What does a termite look like to the human eye? Are they black or white? Do they fly? Find out.

Among the most problematic pest issues homeowners face, termites sit comfortably atop the rankings. Part of the reason why they’re difficult to get rid of is the fact that they’re quite stealthy in their operations.

In other words, they mostly remain unnoticed until damage caused reaches an advanced level.

How Do Termites Look?

Although this might sound surprising, some homeowners can’t identify termites.

They’re likely to mistaken these pests for other bugs. If you fall into this category, there’s nothing to be ashamed about as the goal is to find solutions.

Finding solutions to termite issues begins will proper identification.

Termite Look-Alike Bugs

A lot of times, people are likely to misrepresent or confuse certain bugs for termites. Some bugs have some form of resemblance with termites.

In some other cases, these bugs feed or act in a similar way to termites.

Examples of such bugs are acrobat ants, carpenter ants, carpenter bees, powderpost beetles, and flying ants. So, what are the similarities?

Before we proceed to discuss how termites look like, let’s first briefly discuss why these bugs share some similarities with termites.

  • Similarities of Acrobat Ants to Termites

Acrobat ants have a black to shiny brown coloration and in some cases multicolored. Like termites, these insects are attracted to moisture. However, the main difference is in what they feed on.

Acrobat ants do not feed on wood as termites do. However, they cause their type of problems.

If you’re not observant enough, you may assume these ants for termites. You’ll have to look around to find if there are any mud tubes around.

If you find these ants filing or queuing in strain line without the much-needed moisture shied (mud tubes) which is common with termites, then it’s probably not termites.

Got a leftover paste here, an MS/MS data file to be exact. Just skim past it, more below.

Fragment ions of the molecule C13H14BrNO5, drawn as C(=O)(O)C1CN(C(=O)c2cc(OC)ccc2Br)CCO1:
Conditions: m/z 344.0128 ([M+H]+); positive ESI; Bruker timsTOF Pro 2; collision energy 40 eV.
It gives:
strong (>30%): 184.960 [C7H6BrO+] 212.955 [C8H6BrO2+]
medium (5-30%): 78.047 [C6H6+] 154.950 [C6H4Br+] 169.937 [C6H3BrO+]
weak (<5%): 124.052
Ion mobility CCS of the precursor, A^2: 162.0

• Similarities of Carpenter Ants to Termites

In terms of physical appearance or features, the resemblance between carpenter ants and termites isn’t much. In other words, anyone can easily tell apart carpenter ants from termites.

However, a similarity between the two is seen in their destructive feeding activity on wood.

In reality, carpenter ants do not feed on wood. They only nibble or burrow through such wood. This activity usually looks as if they’re feeding on such wood.

For carpenter ants, the cellulose contained in wood makes such a ready source of food for them.

  • Similarities of Carpenter Bees to Termites

Like carpenter ants, carpenter bees look nothing like termites in terms of resemblance. However, their action on wood or wooden structures makes them similar in terms of damage.

Similar to carpenter ants, these bees tunnel through wood.

The same tunneling action is common with termites. The only difference is that termites feed on such wood.

  • Similarities of Powderpost Beetles to Termites

There are fewer similarities in terms of powderpost beetles resemblance to termites.

The only similarity lies in the type of damage caused. Powderpost beetles also burrow through wood-like termites.

The only exception is that they don’t feed on such wood.

  • Similarities of Flying Ants to Termites

Flying ants are quite common in winter and target human dwellings. Sometimes, their swarms are mistaken for termite swarms.